This session was based around the metaphor of music which felt quite appropriate as Brian Foote is famous for his Ball Ball of Mud metaphor. Brian compared different eras and types of music with the different eras of computer programming. The Waterfall era is Frank Sinatra; first a composer wrote the music, then someone arranged and finally Sinatra sung the song. Next came the Agilists who are like the Beatles as they both wrote and played their music. Then came the Turntablists (Rap, Grandmaster Flash etc.) and they could create new music by changing the original music but without changing the source. Brian then mixed in even more metaphors (this session was chock full of them) and tied in the Mosiac browser as an example of a Turntablist project and as a Big Bucket of Glue. Mosiac was just mostly glue code, reusing code that others had already written but adding the ability to view images. And the final music metaphor was the Samplers, like electronic music, where you take small snippets and mix into your code/music and produce something original that way. Unfortunately, Brian had a bit of demo fail when doing his DJ show but a reasonable session anyway. There were a load of funny one-liners e.g. “tasteful, gourmet dumpster diving” to describe how you should work with legacy code. I know he redid it the day after to redo the DJ demo so I don’t know which version will be put up on Vimeo.

Vicent Marti – My Mom told me that git doesn’t scale

Vicent Marti works on the backend for Github (which I love by the way, in case you missed it). I reckon they have some sort of school or university at Github for making slides and practising presentation skills. Vicent (like all of them at Github) could easily find work as a stand-up comedian and his slides were so polished. I laughed the whole way through this despite it being all about the “boring” details of how they build the Github backend. Vicent started by saying the reasons to attend where either because you want to build a Github competitor or because you find this stuff interesting. He did a great job of making it interesting and now I know why the network and graph tabs in Github are slow sometimes and why Github doesn’t use the JVM (it’s too modern, they’re still focussed on using Unix tools as they’re the simplest way to do git stuff).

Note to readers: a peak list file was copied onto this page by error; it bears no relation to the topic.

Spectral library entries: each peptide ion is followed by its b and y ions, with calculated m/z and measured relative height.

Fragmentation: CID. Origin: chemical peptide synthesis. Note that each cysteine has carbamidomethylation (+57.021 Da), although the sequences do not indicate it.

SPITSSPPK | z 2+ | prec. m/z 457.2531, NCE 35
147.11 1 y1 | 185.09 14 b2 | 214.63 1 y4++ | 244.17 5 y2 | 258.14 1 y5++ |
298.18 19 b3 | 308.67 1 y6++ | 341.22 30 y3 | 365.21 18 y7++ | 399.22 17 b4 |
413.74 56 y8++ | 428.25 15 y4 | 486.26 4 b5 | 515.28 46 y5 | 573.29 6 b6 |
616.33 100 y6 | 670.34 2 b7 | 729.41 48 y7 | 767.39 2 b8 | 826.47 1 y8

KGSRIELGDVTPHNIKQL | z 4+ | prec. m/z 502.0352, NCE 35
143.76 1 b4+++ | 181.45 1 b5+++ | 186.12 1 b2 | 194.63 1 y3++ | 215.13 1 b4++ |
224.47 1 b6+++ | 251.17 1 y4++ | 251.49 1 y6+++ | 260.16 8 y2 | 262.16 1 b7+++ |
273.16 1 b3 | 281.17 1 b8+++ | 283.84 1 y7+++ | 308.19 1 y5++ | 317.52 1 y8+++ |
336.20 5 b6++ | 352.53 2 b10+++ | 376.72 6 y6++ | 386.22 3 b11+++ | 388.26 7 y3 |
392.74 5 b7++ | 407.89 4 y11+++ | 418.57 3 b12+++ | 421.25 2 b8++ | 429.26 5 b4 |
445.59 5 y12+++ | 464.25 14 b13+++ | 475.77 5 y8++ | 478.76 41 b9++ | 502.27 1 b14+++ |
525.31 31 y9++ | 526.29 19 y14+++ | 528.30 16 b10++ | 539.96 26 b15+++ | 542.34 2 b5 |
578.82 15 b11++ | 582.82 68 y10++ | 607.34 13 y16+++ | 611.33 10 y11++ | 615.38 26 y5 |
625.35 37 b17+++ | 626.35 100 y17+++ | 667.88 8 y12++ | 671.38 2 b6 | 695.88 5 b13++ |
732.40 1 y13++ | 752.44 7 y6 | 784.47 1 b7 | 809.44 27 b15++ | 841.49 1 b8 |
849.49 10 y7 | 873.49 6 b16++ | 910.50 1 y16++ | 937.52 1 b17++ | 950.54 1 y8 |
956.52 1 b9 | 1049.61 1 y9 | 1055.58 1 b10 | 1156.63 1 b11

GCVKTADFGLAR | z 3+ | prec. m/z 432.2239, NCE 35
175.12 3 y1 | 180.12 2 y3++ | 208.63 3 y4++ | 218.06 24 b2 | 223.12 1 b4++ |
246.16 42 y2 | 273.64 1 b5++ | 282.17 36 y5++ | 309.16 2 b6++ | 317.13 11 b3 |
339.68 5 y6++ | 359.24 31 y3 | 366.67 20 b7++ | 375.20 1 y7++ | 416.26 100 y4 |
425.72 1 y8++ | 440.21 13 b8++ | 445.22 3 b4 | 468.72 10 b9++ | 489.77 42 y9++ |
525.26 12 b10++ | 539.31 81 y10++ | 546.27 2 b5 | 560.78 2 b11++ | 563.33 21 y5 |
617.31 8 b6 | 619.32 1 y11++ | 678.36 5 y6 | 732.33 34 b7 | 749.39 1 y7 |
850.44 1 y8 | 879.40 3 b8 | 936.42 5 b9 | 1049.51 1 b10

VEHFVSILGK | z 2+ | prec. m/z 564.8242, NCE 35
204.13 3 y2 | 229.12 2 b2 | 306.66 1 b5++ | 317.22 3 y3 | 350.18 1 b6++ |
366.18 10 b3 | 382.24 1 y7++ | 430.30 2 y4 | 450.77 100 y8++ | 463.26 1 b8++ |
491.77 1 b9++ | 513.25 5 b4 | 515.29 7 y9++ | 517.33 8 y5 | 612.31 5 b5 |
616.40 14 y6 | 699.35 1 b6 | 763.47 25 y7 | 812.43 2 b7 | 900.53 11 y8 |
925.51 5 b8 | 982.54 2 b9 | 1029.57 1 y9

Alex Papadimoulis – Ugly Code: Beauty is in the Eye of the Beholder

Alex is the editor for the DailyWTF website (Worse Than Failure, apparently) and therefore has tons of ugly code to show. He started with Mumps and ended with the recommendation that if you ever have to work on Mumps code then find another job. In between all this, he should ugly code and code that could be considered ugly or not. His definition of ugly code is interesting; ugly code is code that costs more to maintain. Alex is a slick presenter and got lots of laughs out of the audience with all his samples from DailyWTF. He did give a few tips on how to improve your ugly code, the first being just don’t if you really don’t have to and his other message to us at Øredev was to stop writing clever code. So more funny than practical but well worth a watch.

Closing Keynote with Jim McCarthy

Don’t know what to say about this really. This was a real barnstorming, burn-down-the-barricades speech. Jim McCarthy has worked at Bell Labs, Borland and Microsoft and told the story of how he built the Microsoft Visual C++ team. This then morphed into his vision for the future with thousands of programmers doing great things, an era of magnificence. That we, the programmers can hack the culture of the world and that we hold the real power. He talked a lot about how important a shared vision is if you want your team to be high performing. Maybe even 10 times better than team without it. I got a bit lost at the end when he started talking about his new manifesto(maybe?) the Core Protocols (http://www.mccarthyshow.com/). His preacher style made the whole keynote a bit unsettling and I’m not sure he really managed to capture the audience. I’ll have to research this a bit more before giving an opinion.

Meeting Interesting People

I finally got to meet Kristoffer Ahl from DotnetMentor and one of the few OSS .NET devs in Sweden. He works on FluentSecurity so check that out and send him a pull request. Also met a bunch of former colleagues and had some really deep and involved discussions on programming. A visit to Øredev really triggers a lot of deep thinking that I don’t really have time for during the rest of the year. It gets me thinking a lot about the areas of learning I need to focus on and my core beliefs and values as a programmer. The discussions that triggered this were the best part of Day 1.